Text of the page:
View Full Version : ElGamal Signature
AdamA
November 23rd, 2002, 16:12
Hi,
if anybody would like to improve its Cryptoknowledge, should have a look at Gem Slider 2.5. They use ElGamal32, so you dont need a Cray at home to solve the DLP. It is a nice protection based on ElGamalSignature.
Happy cryptoreversing,
AdamA
Solomon
November 24th, 2002, 05:06
Hi
there is another one: Bubble Shooter v5.01.
though keygen is out. It's also Elgamal32 signature, using __int64 to implement it. It took me several hours to bruteforce it.
strafer
November 24th, 2002, 14:47
Quote:
Originally posted by Solomon
Hi
there is another one: Bubble Shooter v5.01.
though keygen is out. It's also Elgamal32 signature, using __int64 to implement it. It took me several hours to bruteforce it. 
hi Solomon, did you mean that you take hours to solve the DLP?
Solomon
November 25th, 2002, 03:39
yeah, maybe 2~3 hours. It may be optimized to shorten the bruteforcing time.
Here is the result:
public key = (y, g, p), where y = g ^ x (mod p).
y = 0x260992DA
g = 0xFD3242AC
p = 0x797A8D77
I got x = 0x2B83B537 after bruteforcing.
Quote:
Originally posted by strafer
hi Solomon, did you mean that you take hours to solve the DLP?

Solomon
November 25th, 2002, 04:19
Ooops, moment ago I found that both the above 2 progs are from the same company
strafer
November 25th, 2002, 10:22
...yea,i did not believe what you have said above for such a long
time to solve the 32bit dlp for the first time i saw this thread. then i do it myself using the p, y, g you provide, i gota reasonably long period to work the 'x' out from that. it's really weird, i just
thought. for the reason why some other case in which the key length is mush longer than this one can be bruteforced in a short
times? it do not like the IFP which is just base on the key length,
the longer the key is the harder to solve the problem.
pardon for my poor knowledge, and any suggestion/hints from you are appreciate!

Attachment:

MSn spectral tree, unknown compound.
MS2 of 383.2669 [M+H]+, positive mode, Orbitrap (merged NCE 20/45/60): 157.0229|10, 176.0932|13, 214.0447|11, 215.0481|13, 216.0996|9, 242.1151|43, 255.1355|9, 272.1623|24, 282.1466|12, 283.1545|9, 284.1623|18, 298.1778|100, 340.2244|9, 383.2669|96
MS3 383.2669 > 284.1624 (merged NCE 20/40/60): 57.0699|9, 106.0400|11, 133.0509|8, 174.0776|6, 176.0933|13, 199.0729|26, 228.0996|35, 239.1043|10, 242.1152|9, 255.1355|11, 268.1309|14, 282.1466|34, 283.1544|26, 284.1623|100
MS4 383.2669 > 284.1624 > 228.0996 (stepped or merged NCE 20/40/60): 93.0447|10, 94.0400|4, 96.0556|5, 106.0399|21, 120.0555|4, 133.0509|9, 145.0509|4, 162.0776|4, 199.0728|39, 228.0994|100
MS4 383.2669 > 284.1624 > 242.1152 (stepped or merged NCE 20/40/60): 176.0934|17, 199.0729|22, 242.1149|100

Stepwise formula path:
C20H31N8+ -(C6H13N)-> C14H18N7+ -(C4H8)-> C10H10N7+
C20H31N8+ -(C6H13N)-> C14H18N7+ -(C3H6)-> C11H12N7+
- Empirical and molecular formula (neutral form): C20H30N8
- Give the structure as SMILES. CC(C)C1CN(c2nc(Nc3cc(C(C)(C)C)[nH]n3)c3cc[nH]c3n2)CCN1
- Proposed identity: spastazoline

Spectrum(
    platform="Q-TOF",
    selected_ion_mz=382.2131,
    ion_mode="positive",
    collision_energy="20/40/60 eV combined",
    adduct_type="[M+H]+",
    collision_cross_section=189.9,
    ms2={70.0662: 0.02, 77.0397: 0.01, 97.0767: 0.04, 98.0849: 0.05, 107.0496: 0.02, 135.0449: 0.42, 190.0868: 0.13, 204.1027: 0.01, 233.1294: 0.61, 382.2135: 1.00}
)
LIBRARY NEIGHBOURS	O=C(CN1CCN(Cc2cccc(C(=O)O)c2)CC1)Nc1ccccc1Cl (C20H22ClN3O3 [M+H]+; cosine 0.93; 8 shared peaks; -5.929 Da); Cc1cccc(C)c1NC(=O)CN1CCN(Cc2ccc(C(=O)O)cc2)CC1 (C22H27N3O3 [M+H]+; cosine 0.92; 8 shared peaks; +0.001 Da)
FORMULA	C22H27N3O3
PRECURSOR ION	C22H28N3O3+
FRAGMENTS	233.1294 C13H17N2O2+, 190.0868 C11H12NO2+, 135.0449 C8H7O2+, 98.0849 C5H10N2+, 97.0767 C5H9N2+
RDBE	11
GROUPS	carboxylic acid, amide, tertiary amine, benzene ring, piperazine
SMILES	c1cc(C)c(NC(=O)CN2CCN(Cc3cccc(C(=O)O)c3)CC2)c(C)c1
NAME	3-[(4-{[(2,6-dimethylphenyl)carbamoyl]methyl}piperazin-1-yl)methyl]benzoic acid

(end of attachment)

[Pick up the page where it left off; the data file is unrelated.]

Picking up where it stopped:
AdamA
November 25th, 2002, 12:18
Hi,
you can use the pollardrho implementation from miracllib(index.cpp). It took me about 1sec to solve to DLP with pollardrho.
AdamA
Solomon
November 25th, 2002, 12:31
Will read it. Thx
Quote:
Originally posted by AdamA
Hi,
you can use the pollardrho implementation from miracllib(index.cpp). It took me about 1sec to solve to DLP with pollardrho.
AdamA 
which is the best?
Quote:
Some efficient algorithms for the discrete logarithm problem have been reported. They include the Pollard's rho algorithm of logarithms [Pol74], the PohligHellman algorithm [PH78] and the indexcalculus methods [HR83]. The indexcalculus algorithm is the most efficient method known for computing discrete logarithms. It is a subexponential time algorithm for some groups [MvOV99] but not elliptic curves 
AdamA
November 25th, 2002, 14:26
Of course the indexcalculus is the best, but I have never seen a working implementation of it, so far
I always use the Index.cpp(pollardrho) from miracl.
But you will get some problems with Index.cpp, solving DLPs with good and big(>160bit) parameters. I got these problems with Dictation Buddy(highcriteria.com).
AdamA
strafer
November 25th, 2002, 15:18
thx!
and i also use the same version of index.c to do that. hehe.
Solomon
November 27th, 2002, 09:46
for Gem Slider v2.5
__int64 p = 0x797A8D77;
__int64 g = 0xA6258277;
__int64 y = 0x0AFBBF83;
__int64 x = 0x2F0917AC;
We have to factorize (p1) before using index.c in MIRACL.
strafer
November 27th, 2002, 10:43
after the factorization, we should use the result to get the order
of the generator which we should use in the dlp sovling.
watj
December 28th, 2002, 04:14
Quote:
Originally posted by Solomon
yeah, maybe 2~3 hours. It may be optimized to shorten the bruteforcing time.
Here is the result:
public key = (y, g, p), where y = g ^ x (mod p).
y = 0x260992DA
g = 0xFD3242AC
p = 0x797A8D77
I got x = 0x2B83B537 after bruteforcing. 
HI Solomon!
Can you tell me How can bruteforcing? tools?
Thanks!
mike
December 28th, 2002, 05:21
You don't need any "tools" except a programming language that implements 64bit integers. Just run through all 4 billion or so possibilities for x and check to see that g^x mod p = y. Use the squareandmultiply method of exponentiation and you'll never need more than 64 bits.
Solomon
December 28th, 2002, 08:52
yeah I did as what mike said.
The index calculus algo will take much less time.
Quote:
Originally posted by watj
Can you tell me How can bruteforcing? tools?

watj
December 28th, 2002, 09:32
Quote:
Originally posted by Solomon
yeah I did as what mike said.
The index calculus algo will take much less time. 
Can you give me source code or similar function program? I want to get the resultĄŁ
mike
December 29th, 2002, 21:05
If you're only interested in the result, it's already been posted. If you want to learn something, go get the MIRACL library like he said, read the docs, and code something yourself.
I'm willing to make a trade, just for teaching purposes: you go factor p1, post the factors, and I'll walk you through Pohlig Hellman, which is really pretty fast, too, for this size.
Noxerus
January 5th, 2003, 00:56
Quote:
Originally posted by mike
you go factor p1, post the factors, and I'll walk you through Pohlig Hellman, which is really pretty fast, too, for this size. 
*Newbie to cryptography alert*
I want to be walked through Pohlig Hellman too!
And there, I factored (797A8D77  1):